The panel, seated by transit and major infrastructure project experts from across the United States, and internationally, recommended staff from various Bay Area transit agencies — from Caltrain to Muni — assemble their own specialized staff, and jointly hire new staff, to make the $6 billion downtown rail extension to the Salesforce Transit Center a reality.

That rail service to the Salesforce Transit Center may one day extend down to San Jose and up to Sacramento, and perhaps become a key link for the new second transbay rail crossing for an electrified Caltrain fleet.

At the very least, the project will see newly-electrified Caltrain cars that currently end their run at Fourth and King streets click-clack up Pennsylvania Avenue and into the basement of the transit center.

Isolating the Transbay Joint Powers Authority’s role in the Downtown Rail Extension project is far from a done deal: Transit officials will canvass the boards of various transportation agencies, from Caltrain to the San Francisco Municipal Transportation Agency, to ask them to agree to a memorandum of understanding to move forward with the plan.

Mark Zabaneh, the executive director of the Transbay Joint Powers Authority, the agency the report recommended not lead the new project, said he had not had an opportunity to review the report in detail.

“We welcome all input that would seek to strengthen the Transbay Joint Powers Authority as well as the delivery of the Downtown Rail Extension to the Bay Area,” Zabaneh said in a statement. “We will fully evaluate the findings of the peer review and we look forward to working with the SFCTA and other partners to build regional support, fund phase 2 and successfully deliver this critical infrastructure project to the City, region and state without delay.”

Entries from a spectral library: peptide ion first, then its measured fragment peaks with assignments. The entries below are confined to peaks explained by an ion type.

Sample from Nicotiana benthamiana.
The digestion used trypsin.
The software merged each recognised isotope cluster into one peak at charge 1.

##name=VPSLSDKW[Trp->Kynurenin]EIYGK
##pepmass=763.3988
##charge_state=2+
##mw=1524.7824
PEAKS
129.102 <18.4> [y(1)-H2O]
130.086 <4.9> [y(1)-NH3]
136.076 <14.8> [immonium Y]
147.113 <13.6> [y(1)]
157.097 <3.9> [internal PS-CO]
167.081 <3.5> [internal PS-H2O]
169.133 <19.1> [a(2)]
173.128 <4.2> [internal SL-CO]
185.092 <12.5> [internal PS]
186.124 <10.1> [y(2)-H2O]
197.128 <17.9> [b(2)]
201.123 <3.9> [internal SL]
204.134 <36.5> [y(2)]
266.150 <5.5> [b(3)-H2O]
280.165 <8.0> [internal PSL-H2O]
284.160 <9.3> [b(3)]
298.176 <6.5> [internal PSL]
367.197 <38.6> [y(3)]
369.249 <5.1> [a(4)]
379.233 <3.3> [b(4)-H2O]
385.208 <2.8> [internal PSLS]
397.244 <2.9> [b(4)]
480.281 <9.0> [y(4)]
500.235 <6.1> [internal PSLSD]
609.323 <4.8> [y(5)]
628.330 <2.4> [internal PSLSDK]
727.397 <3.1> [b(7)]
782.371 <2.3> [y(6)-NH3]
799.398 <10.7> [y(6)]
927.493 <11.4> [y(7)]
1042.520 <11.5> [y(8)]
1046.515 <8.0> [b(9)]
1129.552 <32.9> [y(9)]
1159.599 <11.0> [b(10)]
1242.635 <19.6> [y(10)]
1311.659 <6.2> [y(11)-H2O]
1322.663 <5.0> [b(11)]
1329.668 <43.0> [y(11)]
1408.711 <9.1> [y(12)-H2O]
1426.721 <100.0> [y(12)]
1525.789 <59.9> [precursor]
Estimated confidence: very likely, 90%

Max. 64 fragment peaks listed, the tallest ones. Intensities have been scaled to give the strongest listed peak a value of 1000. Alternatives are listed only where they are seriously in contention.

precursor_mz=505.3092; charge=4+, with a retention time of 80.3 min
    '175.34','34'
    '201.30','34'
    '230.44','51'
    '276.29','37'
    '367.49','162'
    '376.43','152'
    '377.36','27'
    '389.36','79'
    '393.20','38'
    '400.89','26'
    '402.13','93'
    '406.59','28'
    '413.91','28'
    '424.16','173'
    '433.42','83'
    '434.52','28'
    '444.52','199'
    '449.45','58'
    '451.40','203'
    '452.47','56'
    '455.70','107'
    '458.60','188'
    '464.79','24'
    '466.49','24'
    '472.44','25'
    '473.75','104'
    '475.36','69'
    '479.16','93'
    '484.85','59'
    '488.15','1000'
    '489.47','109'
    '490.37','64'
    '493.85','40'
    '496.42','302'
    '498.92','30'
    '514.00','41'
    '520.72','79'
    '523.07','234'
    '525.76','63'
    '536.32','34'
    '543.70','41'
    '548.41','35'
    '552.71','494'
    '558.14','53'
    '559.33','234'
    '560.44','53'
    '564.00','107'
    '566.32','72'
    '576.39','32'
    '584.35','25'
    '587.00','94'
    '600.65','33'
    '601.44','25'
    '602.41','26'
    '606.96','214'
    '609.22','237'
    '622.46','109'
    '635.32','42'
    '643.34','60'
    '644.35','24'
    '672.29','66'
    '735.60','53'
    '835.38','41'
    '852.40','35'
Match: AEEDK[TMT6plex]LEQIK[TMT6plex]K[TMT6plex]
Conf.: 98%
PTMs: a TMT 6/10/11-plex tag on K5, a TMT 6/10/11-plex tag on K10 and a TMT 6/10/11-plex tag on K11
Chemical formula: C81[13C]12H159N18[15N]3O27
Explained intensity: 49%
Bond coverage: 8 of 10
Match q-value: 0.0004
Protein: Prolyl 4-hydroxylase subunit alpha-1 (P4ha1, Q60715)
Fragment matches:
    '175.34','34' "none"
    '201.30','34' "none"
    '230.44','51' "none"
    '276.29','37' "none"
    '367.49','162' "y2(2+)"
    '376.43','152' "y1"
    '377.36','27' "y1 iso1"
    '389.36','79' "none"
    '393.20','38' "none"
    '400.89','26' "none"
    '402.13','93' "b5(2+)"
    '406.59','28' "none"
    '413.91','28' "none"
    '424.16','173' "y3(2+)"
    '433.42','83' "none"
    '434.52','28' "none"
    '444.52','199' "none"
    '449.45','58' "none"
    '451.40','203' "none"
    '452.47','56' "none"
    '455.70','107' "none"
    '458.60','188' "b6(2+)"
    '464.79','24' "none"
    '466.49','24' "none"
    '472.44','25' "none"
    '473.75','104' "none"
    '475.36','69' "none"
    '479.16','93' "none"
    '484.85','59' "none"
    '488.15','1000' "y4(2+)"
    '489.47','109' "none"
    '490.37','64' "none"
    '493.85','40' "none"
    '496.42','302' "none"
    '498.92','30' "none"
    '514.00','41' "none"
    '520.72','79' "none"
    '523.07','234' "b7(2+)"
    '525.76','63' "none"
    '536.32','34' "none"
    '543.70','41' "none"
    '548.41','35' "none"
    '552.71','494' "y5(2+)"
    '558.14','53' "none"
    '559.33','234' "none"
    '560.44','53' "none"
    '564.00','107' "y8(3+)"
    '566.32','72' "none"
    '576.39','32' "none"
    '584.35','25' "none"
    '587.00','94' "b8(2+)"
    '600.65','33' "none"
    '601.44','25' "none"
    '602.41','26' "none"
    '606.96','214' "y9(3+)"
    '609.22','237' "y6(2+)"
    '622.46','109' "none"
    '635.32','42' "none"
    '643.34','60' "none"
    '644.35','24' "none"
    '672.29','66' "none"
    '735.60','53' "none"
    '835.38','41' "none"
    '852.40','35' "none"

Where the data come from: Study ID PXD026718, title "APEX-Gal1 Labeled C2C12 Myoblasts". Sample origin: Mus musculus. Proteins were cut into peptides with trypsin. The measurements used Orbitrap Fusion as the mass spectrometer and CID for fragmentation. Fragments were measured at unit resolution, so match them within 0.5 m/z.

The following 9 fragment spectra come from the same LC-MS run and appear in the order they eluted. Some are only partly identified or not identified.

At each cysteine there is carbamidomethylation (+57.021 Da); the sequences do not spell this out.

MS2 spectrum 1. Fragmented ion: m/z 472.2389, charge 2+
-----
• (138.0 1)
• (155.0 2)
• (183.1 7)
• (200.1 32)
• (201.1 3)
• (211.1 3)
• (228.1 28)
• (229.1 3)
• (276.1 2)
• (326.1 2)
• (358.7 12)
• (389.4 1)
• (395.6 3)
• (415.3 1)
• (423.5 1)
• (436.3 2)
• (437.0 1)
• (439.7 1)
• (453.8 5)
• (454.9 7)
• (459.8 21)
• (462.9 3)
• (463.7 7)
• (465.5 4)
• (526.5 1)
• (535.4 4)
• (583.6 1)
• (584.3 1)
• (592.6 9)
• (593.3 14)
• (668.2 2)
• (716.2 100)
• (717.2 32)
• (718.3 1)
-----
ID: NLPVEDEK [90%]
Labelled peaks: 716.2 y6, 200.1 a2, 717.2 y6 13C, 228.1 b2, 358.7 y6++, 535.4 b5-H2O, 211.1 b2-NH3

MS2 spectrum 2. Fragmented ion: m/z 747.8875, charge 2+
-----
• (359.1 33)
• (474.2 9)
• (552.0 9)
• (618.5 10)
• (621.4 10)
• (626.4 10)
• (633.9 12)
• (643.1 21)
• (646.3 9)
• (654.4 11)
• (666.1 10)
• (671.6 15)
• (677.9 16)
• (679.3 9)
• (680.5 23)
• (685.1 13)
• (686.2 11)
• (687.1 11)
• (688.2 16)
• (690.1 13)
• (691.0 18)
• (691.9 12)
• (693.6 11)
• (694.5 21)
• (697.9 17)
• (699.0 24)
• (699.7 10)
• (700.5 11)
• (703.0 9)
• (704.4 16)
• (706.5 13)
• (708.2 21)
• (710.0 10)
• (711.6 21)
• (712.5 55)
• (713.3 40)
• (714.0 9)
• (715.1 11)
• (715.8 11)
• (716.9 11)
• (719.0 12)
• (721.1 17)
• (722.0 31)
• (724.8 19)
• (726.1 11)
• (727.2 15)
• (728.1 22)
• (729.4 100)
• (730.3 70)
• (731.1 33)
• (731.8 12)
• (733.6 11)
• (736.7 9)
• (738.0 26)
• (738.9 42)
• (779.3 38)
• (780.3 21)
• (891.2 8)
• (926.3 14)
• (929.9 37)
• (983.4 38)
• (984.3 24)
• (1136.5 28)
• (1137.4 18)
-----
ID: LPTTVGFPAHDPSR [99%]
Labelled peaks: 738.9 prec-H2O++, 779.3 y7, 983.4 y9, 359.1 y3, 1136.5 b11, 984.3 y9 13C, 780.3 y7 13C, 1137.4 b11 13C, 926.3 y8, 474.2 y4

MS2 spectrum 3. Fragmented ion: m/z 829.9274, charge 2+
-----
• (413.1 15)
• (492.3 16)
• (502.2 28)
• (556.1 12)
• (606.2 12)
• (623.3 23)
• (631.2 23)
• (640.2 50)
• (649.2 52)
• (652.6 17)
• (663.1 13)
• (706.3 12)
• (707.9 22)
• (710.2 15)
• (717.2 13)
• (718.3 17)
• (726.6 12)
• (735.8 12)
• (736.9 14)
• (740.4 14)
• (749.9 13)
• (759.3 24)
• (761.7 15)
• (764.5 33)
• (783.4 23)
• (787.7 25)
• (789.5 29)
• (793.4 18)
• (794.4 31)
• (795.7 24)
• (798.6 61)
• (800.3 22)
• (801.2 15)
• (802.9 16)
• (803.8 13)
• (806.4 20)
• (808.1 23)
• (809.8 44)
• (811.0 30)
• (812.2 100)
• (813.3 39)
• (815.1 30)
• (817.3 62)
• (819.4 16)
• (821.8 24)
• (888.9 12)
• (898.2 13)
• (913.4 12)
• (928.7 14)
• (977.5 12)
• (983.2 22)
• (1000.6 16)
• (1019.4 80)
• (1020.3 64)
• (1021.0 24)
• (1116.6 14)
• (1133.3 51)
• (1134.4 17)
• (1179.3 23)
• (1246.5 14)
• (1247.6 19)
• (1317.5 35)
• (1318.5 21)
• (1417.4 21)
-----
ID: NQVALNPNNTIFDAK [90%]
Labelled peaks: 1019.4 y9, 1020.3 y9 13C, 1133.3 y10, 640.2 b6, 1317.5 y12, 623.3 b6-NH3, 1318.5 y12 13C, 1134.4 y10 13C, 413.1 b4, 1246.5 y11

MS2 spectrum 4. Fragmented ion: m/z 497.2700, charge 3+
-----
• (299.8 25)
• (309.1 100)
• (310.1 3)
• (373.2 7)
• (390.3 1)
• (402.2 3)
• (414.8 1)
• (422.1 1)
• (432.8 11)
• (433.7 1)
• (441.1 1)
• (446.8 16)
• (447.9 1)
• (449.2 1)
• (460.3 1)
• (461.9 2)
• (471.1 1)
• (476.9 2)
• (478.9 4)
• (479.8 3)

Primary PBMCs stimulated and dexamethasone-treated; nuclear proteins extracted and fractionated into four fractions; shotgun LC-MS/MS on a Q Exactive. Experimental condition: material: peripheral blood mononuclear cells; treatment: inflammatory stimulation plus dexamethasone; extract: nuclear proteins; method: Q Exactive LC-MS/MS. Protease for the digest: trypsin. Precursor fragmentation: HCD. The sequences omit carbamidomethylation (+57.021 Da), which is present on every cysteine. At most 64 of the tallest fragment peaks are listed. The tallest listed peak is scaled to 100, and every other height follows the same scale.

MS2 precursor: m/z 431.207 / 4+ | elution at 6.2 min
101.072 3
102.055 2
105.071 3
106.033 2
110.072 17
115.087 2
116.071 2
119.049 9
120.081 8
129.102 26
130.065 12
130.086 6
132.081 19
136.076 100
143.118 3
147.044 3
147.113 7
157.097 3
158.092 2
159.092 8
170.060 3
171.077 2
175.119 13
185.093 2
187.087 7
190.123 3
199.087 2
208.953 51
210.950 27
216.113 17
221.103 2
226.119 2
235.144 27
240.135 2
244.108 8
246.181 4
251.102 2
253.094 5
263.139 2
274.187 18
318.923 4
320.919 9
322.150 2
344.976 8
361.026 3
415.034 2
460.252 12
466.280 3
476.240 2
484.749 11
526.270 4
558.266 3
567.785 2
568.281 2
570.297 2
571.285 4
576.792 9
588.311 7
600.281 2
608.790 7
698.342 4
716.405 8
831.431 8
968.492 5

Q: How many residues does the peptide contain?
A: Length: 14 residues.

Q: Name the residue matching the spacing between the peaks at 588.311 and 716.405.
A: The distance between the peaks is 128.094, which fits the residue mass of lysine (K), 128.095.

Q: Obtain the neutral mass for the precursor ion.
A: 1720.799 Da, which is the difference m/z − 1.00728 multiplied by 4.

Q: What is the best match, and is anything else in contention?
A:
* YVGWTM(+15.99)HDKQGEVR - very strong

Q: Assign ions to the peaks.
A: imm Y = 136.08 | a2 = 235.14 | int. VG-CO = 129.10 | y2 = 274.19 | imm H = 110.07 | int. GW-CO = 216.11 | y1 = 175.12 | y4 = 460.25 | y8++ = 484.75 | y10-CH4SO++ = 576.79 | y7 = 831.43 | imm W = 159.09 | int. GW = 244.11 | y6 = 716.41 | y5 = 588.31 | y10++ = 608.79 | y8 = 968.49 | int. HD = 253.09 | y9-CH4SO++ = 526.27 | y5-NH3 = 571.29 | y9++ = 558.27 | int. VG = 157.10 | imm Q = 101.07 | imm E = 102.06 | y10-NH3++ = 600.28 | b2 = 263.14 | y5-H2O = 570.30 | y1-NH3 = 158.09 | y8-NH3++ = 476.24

Though the report recommends the Transbay Joint Powers Authority staff not directly lead phase 2, it did recommend Zabaneh and his team lead the day-to-day operations of the Salesforce Transit Center.

But finding new, regionally-minded leadership to sell the downtown rail extension as a critical link for the Bay Area’s transportation future is key to netting federal funding for the project, the peer review panel found.

“It’s really important to put this project in specific context, this is not a San Francisco project. This is a project with benefit to the region and the nation,” Pocari told the board.

He should know. Pocari served as deputy secretary of transportation in President Barack Obama’s administration, and most is interim executive director of the Gateway Development Corporation, which is building the $12 billion Gateway commuter-rail tunnel under the Hudson River.

While the price tag may not be as high, the Caltrain Downtown Extension will be similarly vital for Bay Area transit.

While creating a multi-region team from Bay Area transit agencies is not a common approach locally, it’s actually an international “best practice,” said Laura Tolkoff, regional planning policy director at SPUR, a local think tank.

An “integrated” approach allows different agencies with different toolsets to combine their specialties, Tolkoff said.

“Where you see it is in places like France, Germany, Canada, places where they do a lot of mega-projects,” Tolkoff said. It can also be a practice the Bay Area uses more, going forward, as regional leaders consider more wide-reaching transit infrastructure.

“Now is the right time to be holding up a mirror and think, how are we going to deliver these projects effectively, on time, and without major defect?” she said.